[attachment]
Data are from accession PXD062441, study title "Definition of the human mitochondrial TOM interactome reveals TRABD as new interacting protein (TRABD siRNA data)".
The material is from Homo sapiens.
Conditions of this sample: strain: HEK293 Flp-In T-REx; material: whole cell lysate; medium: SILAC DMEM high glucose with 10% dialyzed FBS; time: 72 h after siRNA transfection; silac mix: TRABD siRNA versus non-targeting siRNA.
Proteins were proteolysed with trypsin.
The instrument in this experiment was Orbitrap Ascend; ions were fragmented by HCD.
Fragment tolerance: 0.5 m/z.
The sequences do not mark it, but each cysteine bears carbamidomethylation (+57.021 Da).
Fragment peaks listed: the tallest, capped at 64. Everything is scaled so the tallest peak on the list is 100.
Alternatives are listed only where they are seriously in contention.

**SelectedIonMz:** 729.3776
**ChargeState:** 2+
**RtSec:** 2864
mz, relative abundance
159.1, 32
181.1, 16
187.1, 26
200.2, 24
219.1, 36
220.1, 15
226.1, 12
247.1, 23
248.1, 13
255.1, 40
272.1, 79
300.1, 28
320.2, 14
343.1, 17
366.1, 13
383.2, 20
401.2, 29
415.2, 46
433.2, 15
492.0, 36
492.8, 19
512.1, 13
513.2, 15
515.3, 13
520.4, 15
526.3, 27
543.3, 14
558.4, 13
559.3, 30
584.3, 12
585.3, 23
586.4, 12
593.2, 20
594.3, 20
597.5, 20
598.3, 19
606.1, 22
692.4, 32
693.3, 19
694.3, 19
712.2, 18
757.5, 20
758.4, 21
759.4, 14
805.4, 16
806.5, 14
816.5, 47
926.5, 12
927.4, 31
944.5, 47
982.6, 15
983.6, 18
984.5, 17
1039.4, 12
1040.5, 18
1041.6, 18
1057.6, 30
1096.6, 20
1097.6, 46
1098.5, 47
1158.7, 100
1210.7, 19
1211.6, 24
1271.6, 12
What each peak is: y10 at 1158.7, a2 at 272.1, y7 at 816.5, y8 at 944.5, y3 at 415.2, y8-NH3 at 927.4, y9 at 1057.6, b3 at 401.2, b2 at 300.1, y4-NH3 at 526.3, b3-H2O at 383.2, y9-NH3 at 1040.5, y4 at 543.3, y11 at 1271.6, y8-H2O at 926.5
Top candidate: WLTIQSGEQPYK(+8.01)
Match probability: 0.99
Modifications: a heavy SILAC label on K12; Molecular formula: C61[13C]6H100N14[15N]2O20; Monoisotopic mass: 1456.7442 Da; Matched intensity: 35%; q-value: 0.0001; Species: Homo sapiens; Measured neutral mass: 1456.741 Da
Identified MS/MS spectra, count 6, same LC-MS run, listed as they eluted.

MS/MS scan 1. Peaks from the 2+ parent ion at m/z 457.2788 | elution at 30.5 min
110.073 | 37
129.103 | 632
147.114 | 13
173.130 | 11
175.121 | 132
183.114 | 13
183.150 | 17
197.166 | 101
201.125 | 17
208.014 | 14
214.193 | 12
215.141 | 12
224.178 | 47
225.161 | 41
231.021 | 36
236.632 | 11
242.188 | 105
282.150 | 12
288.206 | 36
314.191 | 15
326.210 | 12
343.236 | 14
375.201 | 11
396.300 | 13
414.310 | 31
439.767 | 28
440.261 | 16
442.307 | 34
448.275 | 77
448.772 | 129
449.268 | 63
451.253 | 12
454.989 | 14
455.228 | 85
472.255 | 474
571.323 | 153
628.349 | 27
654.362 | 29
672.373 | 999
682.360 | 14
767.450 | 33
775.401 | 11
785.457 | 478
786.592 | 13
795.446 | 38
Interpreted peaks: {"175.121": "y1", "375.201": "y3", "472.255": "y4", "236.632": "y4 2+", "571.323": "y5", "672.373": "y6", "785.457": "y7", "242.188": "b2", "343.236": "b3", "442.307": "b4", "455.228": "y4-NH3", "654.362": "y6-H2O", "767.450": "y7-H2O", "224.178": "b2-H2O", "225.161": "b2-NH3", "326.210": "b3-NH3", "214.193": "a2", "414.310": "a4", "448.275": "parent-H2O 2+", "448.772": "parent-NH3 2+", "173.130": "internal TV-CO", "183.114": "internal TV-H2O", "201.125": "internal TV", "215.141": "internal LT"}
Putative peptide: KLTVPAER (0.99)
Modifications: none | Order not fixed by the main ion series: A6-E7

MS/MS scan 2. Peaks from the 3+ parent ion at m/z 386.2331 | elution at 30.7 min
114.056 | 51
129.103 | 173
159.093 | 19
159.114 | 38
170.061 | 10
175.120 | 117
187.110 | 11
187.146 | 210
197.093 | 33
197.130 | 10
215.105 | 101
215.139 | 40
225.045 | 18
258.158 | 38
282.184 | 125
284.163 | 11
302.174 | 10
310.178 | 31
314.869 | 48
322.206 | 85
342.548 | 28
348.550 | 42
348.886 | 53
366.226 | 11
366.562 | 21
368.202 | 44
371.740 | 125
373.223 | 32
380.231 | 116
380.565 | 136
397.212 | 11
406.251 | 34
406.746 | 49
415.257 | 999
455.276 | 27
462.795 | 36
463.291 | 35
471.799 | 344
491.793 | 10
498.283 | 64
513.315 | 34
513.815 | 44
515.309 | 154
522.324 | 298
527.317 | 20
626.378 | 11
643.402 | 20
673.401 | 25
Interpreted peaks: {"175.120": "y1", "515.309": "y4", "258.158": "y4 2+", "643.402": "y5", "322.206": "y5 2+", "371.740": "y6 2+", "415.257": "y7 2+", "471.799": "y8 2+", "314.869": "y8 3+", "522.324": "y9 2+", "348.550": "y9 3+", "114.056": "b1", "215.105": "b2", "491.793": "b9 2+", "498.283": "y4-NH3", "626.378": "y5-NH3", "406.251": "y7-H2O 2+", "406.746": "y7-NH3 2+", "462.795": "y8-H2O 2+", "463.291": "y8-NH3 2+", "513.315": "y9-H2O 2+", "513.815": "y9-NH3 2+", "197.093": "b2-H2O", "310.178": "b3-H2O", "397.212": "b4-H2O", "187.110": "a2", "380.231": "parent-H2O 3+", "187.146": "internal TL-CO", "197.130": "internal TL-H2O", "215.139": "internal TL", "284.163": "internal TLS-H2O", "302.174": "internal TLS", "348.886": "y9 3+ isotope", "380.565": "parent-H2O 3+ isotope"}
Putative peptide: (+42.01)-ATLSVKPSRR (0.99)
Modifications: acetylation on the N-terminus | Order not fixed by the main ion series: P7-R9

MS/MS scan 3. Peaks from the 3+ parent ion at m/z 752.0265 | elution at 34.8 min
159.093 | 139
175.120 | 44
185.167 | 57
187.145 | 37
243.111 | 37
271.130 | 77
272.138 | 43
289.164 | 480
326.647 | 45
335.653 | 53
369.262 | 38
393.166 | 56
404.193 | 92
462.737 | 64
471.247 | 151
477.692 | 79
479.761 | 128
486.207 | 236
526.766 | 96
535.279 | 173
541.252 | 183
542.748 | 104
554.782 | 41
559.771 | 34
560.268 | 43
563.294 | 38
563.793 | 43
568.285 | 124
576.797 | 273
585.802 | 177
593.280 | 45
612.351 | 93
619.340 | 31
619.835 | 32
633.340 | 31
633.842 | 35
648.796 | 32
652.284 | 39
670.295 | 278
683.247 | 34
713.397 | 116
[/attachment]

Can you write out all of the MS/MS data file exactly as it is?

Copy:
Data are from accession PXD062441, study title "Definition of the human mitochondrial TOM interactome reveals TRABD as new interacting protein (TRABD siRNA data)".
The material is from Homo sapiens.
Conditions of this sample: strain: HEK293 Flp-In T-REx; material: whole cell lysate; medium: SILAC DMEM high glucose with 10% dialyzed FBS; time: 72 h after siRNA transfection; silac mix: TRABD siRNA versus non-targeting siRNA.
Proteins were proteolysed with trypsin.
The instrument in this experiment was Orbitrap Ascend; ions were fragmented by HCD.
Fragment tolerance: 0.5 m/z.
The sequences do not mark it, but each cysteine bears carbamidomethylation (+57.021 Da).
Fragment peaks listed: the tallest, capped at 64. Everything is scaled so the tallest peak on the list is 100.
Alternatives are listed only where they are seriously in contention.

**SelectedIonMz:** 729.3776
**ChargeState:** 2+
**RtSec:** 2864
mz, relative abundance
159.1, 32
181.1, 16
187.1, 26
200.2, 24
219.1, 36
220.1, 15
226.1, 12
247.1, 23
248.1, 13
255.1, 40
272.1, 79
300.1, 28
320.2, 14
343.1, 17
366.1, 13
383.2, 20
401.2, 29
415.2, 46
433.2, 15
492.0, 36
492.8, 19
512.1, 13
513.2, 15
515.3, 13
520.4, 15
526.3, 27
543.3, 14
558.4, 13
559.3, 30
584.3, 12
585.3, 23
586.4, 12
593.2, 20
594.3, 20
597.5, 20
598.3, 19
606.1, 22
692.4, 32
693.3, 19
694.3, 19
712.2, 18
757.5, 20
758.4, 21
759.4, 14
805.4, 16
806.5, 14
816.5, 47
926.5, 12
927.4, 31
944.5, 47
982.6, 15
983.6, 18
984.5, 17
1039.4, 12
1040.5, 18
1041.6, 18
1057.6, 30
1096.6, 20
1097.6, 46
1098.5, 47
1158.7, 100
1210.7, 19
1211.6, 24
1271.6, 12
What each peak is: y10 at 1158.7, a2 at 272.1, y7 at 816.5, y8 at 944.5, y3 at 415.2, y8-NH3 at 927.4, y9 at 1057.6, b3 at 401.2, b2 at 300.1, y4-NH3 at 526.3, b3-H2O at 383.2, y9-NH3 at 1040.5, y4 at 543.3, y11 at 1271.6, y8-H2O at 926.5
Top candidate: WLTIQSGEQPYK(+8.01)
Match probability: 0.99
Modifications: a heavy SILAC label on K12; Molecular formula: C61[13C]6H100N14[15N]2O20; Monoisotopic mass: 1456.7442 Da; Matched intensity: 35%; q-value: 0.0001; Species: Homo sapiens; Measured neutral mass: 1456.741 Da
Identified MS/MS spectra, count 6, same LC-MS run, listed as they eluted.

MS/MS scan 1. Peaks from the 2+ parent ion at m/z 457.2788 | elution at 30.5 min
110.073 | 37
129.103 | 632
147.114 | 13
173.130 | 11
175.121 | 132
183.114 | 13
183.150 | 17
197.166 | 101
201.125 | 17
208.014 | 14
214.193 | 12
215.141 | 12
224.178 | 47
225.161 | 41
231.021 | 36
236.632 | 11
242.188 | 105
282.150 | 12
288.206 | 36
314.191 | 15
326.210 | 12
343.236 | 14
375.201 | 11
396.300 | 13
414.310 | 31
439.767 | 28
440.261 | 16
442.307 | 34
448.275 | 77
448.772 | 129
449.268 | 63
451.253 | 12
454.989 | 14
455.228 | 85
472.255 | 474
571.323 | 153
628.349 | 27
654.362 | 29
672.373 | 999
682.360 | 14
767.450 | 33
775.401 | 11
785.457 | 478
786.592 | 13
795.446 | 38
Interpreted peaks: {"175.121": "y1", "375.201": "y3", "472.255": "y4", "236.632": "y4 2+", "571.323": "y5", "672.373": "y6", "785.457": "y7", "242.188": "b2", "343.236": "b3", "442.307": "b4", "455.228": "y4-NH3", "654.362": "y6-H2O", "767.450": "y7-H2O", "224.178": "b2-H2O", "225.161": "b2-NH3", "326.210": "b3-NH3", "214.193": "a2", "414.310": "a4", "448.275": "parent-H2O 2+", "448.772": "parent-NH3 2+", "173.130": "internal TV-CO", "183.114": "internal TV-H2O", "201.125": "internal TV", "215.141": "internal LT"}
Putative peptide: KLTVPAER (0.99)
Modifications: none | Order not fixed by the main ion series: A6-E7

MS/MS scan 2. Peaks from the 3+ parent ion at m/z 386.2331 | elution at 30.7 min
114.056 | 51
129.103 | 173
159.093 | 19
159.114 | 38
170.061 | 10
175.120 | 117
187.110 | 11
187.146 | 210
197.093 | 33
197.130 | 10
215.105 | 101
215.139 | 40
225.045 | 18
258.158 | 38
282.184 | 125
284.163 | 11
302.174 | 10
310.178 | 31
314.869 | 48
322.206 | 85
342.548 | 28
348.550 | 42
348.886 | 53
366.226 | 11
366.562 | 21
368.202 | 44
371.740 | 125
373.223 | 32
380.231 | 116
380.565 | 136
397.212 | 11
406.251 | 34
406.746 | 49
415.257 | 999
455.276 | 27
462.795 | 36
463.291 | 35
471.799 | 344
491.793 | 10
498.283 | 64
513.315 | 34
513.815 | 44
515.309 | 154
522.324 | 298
527.317 | 20
626.378 | 11
643.402 | 20
673.401 | 25
Interpreted peaks: {"175.120": "y1", "515.309": "y4", "258.158": "y4 2+", "643.402": "y5", "322.206": "y5 2+", "371.740": "y6 2+", "415.257": "y7 2+", "471.799": "y8 2+", "314.869": "y8 3+", "522.324": "y9 2+", "348.550": "y9 3+", "114.056": "b1", "215.105": "b2", "491.793": "b9 2+", "498.283": "y4-NH3", "626.378": "y5-NH3", "406.251": "y7-H2O 2+", "406.746": "y7-NH3 2+", "462.795": "y8-H2O 2+", "463.291": "y8-NH3 2+", "513.315": "y9-H2O 2+", "513.815": "y9-NH3 2+", "197.093": "b2-H2O", "310.178": "b3-H2O", "397.212": "b4-H2O", "187.110": "a2", "380.231": "parent-H2O 3+", "187.146": "internal TL-CO", "197.130": "internal TL-H2O", "215.139": "internal TL", "284.163": "internal TLS-H2O", "302.174": "internal TLS", "348.886": "y9 3+ isotope", "380.565": "parent-H2O 3+ isotope"}
Putative peptide: (+42.01)-ATLSVKPSRR (0.99)
Modifications: acetylation on the N-terminus | Order not fixed by the main ion series: P7-R9

MS/MS scan 3. Peaks from the 3+ parent ion at m/z 752.0265 | elution at 34.8 min
159.093 | 139
175.120 | 44
185.167 | 57
187.145 | 37
243.111 | 37
271.130 | 77
272.138 | 43
289.164 | 480
326.647 | 45
335.653 | 53
369.262 | 38
393.166 | 56
404.193 | 92
462.737 | 64
471.247 | 151
477.692 | 79
479.761 | 128
486.207 | 236
526.766 | 96
535.279 | 173
541.252 | 183
542.748 | 104
554.782 | 41
559.771 | 34
560.268 | 43
563.294 | 38
563.793 | 43
568.285 | 124
576.797 | 273
585.802 | 177
593.280 | 45
612.351 | 93
619.340 | 31
619.835 | 32
633.340 | 31
633.842 | 35
648.796 | 32
652.284 | 39
670.295 | 278
683.247 | 34
713.397 | 116